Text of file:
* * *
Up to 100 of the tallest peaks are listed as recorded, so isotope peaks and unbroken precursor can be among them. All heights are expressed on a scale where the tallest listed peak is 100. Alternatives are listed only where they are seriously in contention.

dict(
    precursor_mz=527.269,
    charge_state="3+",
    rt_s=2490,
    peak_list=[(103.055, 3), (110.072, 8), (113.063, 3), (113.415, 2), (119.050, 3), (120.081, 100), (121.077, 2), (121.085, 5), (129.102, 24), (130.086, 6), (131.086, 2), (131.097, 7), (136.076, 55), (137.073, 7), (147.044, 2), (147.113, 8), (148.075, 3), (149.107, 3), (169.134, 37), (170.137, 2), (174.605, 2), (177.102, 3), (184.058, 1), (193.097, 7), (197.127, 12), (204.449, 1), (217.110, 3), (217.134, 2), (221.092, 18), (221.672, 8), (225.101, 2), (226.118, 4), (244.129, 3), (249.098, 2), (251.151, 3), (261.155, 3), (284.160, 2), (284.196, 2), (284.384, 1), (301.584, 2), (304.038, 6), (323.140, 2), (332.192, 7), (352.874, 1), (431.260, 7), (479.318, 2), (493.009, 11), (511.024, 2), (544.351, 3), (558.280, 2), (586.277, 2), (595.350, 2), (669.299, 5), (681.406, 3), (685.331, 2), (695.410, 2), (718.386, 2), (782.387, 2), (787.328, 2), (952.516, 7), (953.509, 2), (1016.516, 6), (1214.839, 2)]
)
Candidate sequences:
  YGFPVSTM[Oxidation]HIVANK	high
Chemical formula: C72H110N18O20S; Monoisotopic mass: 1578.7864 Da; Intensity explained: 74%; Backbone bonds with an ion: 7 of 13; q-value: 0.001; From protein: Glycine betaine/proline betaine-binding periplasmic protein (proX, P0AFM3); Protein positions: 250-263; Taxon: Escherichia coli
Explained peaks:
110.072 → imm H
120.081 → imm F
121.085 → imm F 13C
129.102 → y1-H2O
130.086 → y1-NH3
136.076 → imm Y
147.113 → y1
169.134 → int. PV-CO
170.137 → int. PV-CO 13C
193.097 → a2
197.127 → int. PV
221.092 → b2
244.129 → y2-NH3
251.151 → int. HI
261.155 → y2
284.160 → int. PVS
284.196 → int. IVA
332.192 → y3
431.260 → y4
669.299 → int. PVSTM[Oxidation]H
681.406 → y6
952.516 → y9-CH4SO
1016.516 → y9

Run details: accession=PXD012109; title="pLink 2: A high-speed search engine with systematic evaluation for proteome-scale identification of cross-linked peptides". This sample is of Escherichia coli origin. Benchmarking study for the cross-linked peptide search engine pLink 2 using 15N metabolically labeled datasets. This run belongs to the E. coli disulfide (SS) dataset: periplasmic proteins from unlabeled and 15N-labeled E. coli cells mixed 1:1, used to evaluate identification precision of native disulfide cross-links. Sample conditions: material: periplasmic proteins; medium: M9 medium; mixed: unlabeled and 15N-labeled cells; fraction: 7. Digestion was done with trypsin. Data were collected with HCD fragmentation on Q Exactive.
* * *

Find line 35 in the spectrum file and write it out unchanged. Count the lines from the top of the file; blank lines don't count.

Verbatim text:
Run details: accession=PXD012109; title="pLink 2: A high-speed search engine with systematic evaluation for proteome-scale identification of cross-linked peptides". This sample is of Escherichia coli origin. Benchmarking study for the cross-linked peptide search engine pLink 2 using 15N metabolically labeled datasets. This run belongs to the E. coli disulfide (SS) dataset: periplasmic proteins from unlabeled and 15N-labeled E. coli cells mixed 1:1, used to evaluate identification precision of native disulfide cross-links. Sample conditions: material: periplasmic proteins; medium: M9 medium; mixed: unlabeled and 15N-labeled cells; fraction: 7. Digestion was done with trypsin. Data were collected with HCD fragmentation on Q Exactive.